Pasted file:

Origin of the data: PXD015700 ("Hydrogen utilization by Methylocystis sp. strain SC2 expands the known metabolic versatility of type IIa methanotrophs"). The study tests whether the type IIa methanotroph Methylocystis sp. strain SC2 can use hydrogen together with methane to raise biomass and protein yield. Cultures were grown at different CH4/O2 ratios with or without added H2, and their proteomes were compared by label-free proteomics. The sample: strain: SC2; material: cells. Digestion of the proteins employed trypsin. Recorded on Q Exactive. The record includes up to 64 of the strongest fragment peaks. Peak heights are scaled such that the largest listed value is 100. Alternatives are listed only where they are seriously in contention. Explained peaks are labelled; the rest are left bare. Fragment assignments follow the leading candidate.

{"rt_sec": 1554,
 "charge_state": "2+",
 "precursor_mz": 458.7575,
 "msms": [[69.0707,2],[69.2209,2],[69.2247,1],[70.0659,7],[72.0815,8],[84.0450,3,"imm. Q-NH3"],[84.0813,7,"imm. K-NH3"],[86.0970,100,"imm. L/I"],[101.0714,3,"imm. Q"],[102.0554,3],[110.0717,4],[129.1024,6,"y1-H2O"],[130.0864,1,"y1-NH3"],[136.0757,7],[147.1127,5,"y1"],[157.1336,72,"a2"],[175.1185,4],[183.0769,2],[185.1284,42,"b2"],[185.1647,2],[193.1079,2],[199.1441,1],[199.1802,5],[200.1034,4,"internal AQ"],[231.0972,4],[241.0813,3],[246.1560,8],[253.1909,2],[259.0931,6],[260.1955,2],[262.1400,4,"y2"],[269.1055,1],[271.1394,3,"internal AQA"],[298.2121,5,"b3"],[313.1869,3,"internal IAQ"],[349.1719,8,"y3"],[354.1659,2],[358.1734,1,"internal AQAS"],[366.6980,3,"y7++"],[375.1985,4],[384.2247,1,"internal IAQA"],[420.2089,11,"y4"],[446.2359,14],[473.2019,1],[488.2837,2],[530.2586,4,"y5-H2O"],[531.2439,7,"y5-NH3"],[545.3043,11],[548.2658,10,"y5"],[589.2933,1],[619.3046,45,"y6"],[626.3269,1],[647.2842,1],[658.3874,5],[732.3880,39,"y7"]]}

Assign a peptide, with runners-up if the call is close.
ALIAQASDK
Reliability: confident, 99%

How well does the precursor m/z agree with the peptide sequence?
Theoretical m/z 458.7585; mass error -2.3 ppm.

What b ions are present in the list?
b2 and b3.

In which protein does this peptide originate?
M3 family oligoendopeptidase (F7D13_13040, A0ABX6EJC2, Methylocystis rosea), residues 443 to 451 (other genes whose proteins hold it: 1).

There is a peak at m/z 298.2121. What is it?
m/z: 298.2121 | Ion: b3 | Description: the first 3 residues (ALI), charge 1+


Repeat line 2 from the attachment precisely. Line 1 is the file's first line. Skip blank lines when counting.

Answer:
{"rt_sec": 1554,